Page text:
Want to learn more about creating a practice and life you love?

About the Contributor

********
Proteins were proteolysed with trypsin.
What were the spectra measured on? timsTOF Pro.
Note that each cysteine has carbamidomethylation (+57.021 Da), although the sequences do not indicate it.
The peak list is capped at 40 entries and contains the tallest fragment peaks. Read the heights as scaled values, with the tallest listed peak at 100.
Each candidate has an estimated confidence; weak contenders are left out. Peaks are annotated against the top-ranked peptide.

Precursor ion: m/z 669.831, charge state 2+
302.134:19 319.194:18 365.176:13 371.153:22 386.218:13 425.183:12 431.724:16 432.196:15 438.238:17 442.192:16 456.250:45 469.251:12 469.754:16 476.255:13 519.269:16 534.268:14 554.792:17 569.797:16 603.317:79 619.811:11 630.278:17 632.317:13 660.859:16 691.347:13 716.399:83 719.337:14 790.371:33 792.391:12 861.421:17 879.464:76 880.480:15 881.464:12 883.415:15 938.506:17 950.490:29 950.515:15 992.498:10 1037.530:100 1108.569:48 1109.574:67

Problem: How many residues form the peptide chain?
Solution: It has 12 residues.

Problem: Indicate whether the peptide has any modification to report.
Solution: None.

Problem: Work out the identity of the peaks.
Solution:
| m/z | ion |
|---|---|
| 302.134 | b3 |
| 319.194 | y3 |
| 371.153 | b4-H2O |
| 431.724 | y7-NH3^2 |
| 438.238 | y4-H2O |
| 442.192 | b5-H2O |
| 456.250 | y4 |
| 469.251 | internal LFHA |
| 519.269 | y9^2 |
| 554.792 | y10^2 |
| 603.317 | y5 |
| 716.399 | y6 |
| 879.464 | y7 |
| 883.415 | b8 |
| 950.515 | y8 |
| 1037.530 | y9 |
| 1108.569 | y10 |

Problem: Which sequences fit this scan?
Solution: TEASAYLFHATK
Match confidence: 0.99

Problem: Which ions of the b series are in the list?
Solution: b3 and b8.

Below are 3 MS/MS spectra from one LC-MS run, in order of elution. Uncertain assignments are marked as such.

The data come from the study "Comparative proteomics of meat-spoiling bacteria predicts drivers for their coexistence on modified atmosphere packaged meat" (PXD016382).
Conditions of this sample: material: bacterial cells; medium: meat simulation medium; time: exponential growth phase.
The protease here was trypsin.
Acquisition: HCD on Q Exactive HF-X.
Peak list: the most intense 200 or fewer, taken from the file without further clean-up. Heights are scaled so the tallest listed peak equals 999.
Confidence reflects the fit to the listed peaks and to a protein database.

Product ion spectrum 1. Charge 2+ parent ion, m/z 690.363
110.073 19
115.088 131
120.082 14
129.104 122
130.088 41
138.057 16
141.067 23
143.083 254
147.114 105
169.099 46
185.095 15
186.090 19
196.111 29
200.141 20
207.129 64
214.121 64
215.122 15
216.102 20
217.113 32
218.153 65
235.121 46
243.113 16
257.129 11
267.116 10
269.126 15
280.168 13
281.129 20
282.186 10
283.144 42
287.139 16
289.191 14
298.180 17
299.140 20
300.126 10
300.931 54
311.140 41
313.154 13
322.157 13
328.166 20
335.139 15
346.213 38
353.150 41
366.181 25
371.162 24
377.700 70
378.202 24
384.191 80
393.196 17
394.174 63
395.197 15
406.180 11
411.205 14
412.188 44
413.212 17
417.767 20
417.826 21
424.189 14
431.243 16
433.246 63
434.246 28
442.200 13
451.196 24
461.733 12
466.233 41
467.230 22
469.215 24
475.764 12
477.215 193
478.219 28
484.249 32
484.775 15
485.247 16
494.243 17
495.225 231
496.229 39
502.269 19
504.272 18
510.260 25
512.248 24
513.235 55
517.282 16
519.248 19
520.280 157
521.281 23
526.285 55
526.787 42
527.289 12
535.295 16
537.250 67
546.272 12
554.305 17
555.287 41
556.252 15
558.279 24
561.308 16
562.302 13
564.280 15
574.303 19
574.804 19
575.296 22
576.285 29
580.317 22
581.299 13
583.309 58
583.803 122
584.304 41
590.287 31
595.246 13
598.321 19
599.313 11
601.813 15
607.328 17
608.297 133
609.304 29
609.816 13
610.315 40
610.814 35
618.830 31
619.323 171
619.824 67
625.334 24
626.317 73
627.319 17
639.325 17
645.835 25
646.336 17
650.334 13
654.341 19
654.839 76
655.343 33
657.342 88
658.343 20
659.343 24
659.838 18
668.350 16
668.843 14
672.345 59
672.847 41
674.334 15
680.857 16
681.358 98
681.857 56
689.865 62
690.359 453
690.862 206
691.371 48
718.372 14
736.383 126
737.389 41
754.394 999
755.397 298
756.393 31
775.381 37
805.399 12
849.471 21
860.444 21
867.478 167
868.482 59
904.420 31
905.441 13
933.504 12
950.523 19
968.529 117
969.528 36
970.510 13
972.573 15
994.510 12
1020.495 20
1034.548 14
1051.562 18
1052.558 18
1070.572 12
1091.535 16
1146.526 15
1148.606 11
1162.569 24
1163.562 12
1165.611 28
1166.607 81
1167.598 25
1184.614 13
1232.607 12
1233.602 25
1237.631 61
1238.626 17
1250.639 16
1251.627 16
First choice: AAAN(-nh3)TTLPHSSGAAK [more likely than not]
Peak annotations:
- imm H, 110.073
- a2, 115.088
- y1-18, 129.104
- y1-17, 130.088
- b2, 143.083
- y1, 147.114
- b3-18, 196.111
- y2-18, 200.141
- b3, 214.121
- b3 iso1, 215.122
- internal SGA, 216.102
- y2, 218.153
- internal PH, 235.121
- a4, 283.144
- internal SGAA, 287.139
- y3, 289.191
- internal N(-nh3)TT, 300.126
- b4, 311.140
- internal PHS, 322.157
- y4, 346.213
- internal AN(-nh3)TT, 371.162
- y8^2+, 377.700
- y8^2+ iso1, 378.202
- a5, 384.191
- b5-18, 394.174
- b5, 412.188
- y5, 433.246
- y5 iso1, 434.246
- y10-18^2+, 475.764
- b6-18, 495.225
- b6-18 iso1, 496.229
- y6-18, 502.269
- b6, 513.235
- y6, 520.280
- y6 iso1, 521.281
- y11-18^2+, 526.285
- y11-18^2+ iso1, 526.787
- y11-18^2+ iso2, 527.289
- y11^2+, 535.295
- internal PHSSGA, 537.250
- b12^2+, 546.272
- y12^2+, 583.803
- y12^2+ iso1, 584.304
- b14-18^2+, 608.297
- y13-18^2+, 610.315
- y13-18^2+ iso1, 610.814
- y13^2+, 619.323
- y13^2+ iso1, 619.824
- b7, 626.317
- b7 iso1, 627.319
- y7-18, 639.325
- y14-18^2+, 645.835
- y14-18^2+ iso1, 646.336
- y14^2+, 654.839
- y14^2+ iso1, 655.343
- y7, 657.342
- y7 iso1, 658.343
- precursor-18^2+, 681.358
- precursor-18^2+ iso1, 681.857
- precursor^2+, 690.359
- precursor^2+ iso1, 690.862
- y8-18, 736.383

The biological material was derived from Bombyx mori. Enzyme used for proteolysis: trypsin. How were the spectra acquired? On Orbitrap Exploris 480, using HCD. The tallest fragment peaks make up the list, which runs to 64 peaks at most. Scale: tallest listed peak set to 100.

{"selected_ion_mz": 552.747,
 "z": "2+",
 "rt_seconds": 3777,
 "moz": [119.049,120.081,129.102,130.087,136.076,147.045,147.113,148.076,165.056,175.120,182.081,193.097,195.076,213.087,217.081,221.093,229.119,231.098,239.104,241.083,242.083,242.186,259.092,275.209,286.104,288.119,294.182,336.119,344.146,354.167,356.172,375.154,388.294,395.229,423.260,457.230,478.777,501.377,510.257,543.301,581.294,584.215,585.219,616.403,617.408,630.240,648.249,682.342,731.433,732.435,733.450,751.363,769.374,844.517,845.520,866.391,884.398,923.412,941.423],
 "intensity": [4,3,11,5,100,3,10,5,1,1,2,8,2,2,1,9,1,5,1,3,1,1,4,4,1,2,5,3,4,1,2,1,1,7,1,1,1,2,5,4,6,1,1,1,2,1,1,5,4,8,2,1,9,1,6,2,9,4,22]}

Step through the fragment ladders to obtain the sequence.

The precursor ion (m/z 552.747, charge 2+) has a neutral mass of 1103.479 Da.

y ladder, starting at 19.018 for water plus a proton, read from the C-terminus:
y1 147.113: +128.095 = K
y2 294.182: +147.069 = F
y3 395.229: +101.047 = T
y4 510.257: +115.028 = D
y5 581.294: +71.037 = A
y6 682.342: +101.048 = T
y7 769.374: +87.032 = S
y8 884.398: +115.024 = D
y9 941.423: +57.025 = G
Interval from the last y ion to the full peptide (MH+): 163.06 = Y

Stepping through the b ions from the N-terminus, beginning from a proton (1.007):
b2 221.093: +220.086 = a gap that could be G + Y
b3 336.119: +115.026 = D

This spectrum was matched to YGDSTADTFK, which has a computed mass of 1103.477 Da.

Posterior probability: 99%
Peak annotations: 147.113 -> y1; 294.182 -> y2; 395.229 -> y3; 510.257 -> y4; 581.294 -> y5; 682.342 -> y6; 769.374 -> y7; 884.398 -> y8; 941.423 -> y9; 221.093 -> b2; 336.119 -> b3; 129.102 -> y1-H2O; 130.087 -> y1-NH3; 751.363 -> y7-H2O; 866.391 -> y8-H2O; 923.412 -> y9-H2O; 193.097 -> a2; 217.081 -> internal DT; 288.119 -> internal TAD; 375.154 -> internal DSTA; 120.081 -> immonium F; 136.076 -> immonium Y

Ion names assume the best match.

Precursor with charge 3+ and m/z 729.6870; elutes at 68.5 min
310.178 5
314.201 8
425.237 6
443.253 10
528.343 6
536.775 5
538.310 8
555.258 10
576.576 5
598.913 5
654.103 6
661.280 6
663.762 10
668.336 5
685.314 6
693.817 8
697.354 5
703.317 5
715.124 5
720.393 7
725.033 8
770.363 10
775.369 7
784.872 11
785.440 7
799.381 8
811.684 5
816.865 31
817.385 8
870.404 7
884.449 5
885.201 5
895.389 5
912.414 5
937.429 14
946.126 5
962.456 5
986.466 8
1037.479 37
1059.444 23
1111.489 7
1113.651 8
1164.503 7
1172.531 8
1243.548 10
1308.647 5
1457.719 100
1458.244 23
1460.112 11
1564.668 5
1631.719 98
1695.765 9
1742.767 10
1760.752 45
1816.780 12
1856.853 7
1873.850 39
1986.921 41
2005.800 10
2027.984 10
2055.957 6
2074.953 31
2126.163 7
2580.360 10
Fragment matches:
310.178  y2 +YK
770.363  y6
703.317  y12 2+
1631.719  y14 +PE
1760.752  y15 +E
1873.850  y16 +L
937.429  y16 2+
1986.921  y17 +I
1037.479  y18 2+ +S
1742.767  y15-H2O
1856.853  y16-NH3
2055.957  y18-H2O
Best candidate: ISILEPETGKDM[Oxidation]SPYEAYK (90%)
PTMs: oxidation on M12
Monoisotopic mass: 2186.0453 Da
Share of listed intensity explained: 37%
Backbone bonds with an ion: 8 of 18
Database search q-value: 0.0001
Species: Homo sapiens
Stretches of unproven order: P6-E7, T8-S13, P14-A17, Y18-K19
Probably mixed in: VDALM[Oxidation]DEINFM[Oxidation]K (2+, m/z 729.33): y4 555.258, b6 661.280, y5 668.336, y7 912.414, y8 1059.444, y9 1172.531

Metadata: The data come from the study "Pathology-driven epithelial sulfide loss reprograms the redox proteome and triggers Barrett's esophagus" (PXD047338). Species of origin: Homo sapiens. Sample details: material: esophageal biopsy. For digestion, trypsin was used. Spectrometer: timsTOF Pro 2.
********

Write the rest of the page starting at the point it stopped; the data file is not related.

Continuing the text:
Alexis Neely is a bestselling author and has been a frequent guest on numerous network talk shows and news broadcasts. After graduating first in her law school class from Georgetown Law, Alexis clerked for Senior Judge Peter T. Fay on the 11th Circuit Court of Appeals and then began her career at the #1 AmLaw rated firm of Munger, Tolles & Olson. She went on to build her own law practice into a million dollar a year revenue generator within just three years by creating a revolutionary New Law Business Model you’ll hear about on the call. She is a leading expert on teaching lawyers how to attract more clients, engage those clients at higher fees,* and to serve those clients using this completely different law business model. Lawyers using Alexis’ systems report far more happiness, bigger bank accounts, and that they love being lawyers again.